“The switch from education to performance was a big move,” he says. “Moving on to directing was a natural progression and so was moving into administration. I enjoy administration, but I don’t want to do it full-time. My goal is to balance running El Paso Opera with pursuing my own artistry.”

Grabarkewitz will direct the New Jersey “Butterfly” when it plays in El Paso in March; the design team for both productions remains unchanged. Grabarkewitz also plans to present Mozart’s “Marriage of Figaro” and Bernstein’s “West Side Story” in Texas.

The next step in his transition to El Paso takes place after his stay in New Jersey. “This journey will be with ‘Butterfly.’ We load the set and costumes into the truck, and then settle in. I no longer have an apartment in New York City. I stay with friends in Brooklyn. Running the company in El Paso takes my full energy.”

Since his appointment in El Paso, he has eliminated the Texas company’s deficit, finding new donors through what he calls ‘guerrilla marketing.’ His solution for fiscal problems was to take “La Boheme” to the streets and restaurants of the city.

Grabarkewitz came to El Paso for the first time to direct a production of Mozart’s “Magic Flute” for which he devised new English dialogue. “I fell in love instantly with the opera house and the quality of the people here,” he told an El Paso reporter. “There’s an honesty and a graciousness that just came right through.”

“El Paso exists in isolation,” he tells me. “Phoenix, the largest city nearby, is eight hours away. San Antonio is 10 hours away. It’s an almost incubated environment. The population base is 70 percent Hispanic. Spanish is the primary language for half the audience. The opera uses titles in Spanish and English. About half of our audience comes from Ciudad Juarez [Mexico], on the other side of the Rio Grande.”

Single, Grabarkewitz says “I enjoy my life in El Paso, interpreting music, four-wheeling in my jeep in the desert, and scuba diving in Baja California or the Gulf of Mexico.

“El Paso was just named the safest city in the United States,” he says. “It’s across the river from Ciudad Juarez, which is the most violent city in the world not in a war zone. I sit in bucolic El Paso, and in Juarez there’s so much misery. They have 6,000 murders a year and 25,000 orphans.”

Can opera play a role in correcting the problems of Juarez, I wonder. Grabarkewitz thinks it can. “Opera has been a political entity since ‘The Marriage of Figaro’ [1786], when Mozart went to bat for the equality of husband and wife in a marriage,” he says.

Grabarkewitz sees differences between opera audiences from region to region. “Princeton audiences,” he says, “are sophisticated.”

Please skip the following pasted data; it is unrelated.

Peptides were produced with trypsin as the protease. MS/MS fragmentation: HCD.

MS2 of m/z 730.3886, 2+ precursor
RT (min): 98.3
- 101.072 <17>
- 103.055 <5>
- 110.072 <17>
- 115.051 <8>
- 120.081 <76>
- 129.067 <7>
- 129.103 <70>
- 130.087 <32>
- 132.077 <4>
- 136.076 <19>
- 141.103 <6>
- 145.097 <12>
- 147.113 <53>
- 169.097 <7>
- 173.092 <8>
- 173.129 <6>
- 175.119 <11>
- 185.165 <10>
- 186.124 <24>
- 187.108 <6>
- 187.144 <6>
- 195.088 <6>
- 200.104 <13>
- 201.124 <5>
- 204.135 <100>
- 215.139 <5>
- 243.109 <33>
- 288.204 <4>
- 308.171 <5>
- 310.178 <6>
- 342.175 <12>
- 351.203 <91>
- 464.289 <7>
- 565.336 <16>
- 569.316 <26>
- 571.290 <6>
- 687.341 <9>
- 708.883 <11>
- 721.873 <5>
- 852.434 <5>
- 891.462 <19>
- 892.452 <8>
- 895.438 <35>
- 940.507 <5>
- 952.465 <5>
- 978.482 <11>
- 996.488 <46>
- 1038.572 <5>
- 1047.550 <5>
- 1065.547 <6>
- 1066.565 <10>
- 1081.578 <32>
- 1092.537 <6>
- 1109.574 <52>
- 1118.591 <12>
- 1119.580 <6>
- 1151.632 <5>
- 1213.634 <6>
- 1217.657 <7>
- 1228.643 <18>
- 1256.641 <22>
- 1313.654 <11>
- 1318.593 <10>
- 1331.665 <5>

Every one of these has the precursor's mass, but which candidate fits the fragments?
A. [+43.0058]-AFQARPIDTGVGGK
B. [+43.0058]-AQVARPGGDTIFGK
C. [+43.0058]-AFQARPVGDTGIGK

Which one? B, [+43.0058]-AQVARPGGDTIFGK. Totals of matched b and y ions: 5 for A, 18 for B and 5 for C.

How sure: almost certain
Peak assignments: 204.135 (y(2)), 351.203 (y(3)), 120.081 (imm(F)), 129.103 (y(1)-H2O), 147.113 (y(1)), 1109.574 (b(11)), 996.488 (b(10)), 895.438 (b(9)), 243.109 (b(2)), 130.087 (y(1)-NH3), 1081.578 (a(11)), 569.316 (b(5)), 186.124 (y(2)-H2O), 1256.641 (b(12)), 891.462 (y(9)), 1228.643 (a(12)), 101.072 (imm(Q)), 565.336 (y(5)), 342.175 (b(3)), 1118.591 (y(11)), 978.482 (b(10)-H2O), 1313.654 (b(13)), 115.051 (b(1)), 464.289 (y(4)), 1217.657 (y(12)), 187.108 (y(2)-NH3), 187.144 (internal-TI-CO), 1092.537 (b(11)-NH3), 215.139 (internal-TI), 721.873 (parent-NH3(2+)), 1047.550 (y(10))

Along with other members of Opera New Jersey, he lives during ONJ’s rehearsal period at Meadow Lakes, the Springpoint continuing care community in Hightstown. “It’s the perfect way to create. We’re surrounded by a warm environment and get three square meals a day. The residents get to watch rehearsals, and together we have interesting talks about the production. It’s like a cruise ship without the dock.”

Richard Russell, general manager of Opera New Jersey, has prepared a study guide about “Butterfly” for use by Meadow Lakes residents.

Springpoint Foundation, the philanthropic cultural arm of Springpoint, has sponsored a battery of presentations open to the public in the Meadow Lakes Auditorium. Still to come are a talk about costumes for “Butterfly” by costume designer Hibbertm, Monday, February 7 at 2 p.m; a program of opera favorites, Wednesday, February 9, at 2 p.m.; and an opera master class, Wednesday, February 9, at 7 p.m. Admission is free and open to the public but tickets are required. Call 888-990-2919.

Joining together sound, sight, acting, and emotion, opera is famous for its complexity. “Opera literally means ‘the works,’” Grabarkewitz says. In the “Madame Butterfly” performances coming up, there is also a tangle of institutions. We have two opera companies (Opera New Jersey and El Paso Opera), a symphony orchestra (New Jersey Symphony Orchestra), a senior community (Meadow Lakes), and a philanthropic organization (Springpoint Foundation). As far as institutional collaboration goes, that’s also “the works.”

Madame Butterfly, Opera New Jersey and the New Jersey Symphony Orchestra, McCarter Theater, Princeton. Friday, February 4, 7:30 p.m. Puccini’s tragic love story. Directed by David Grabarkewitz. Sung in Italian with English supertitles. $25 to $125. 800-ALLEGRO or www.njsymphony.org.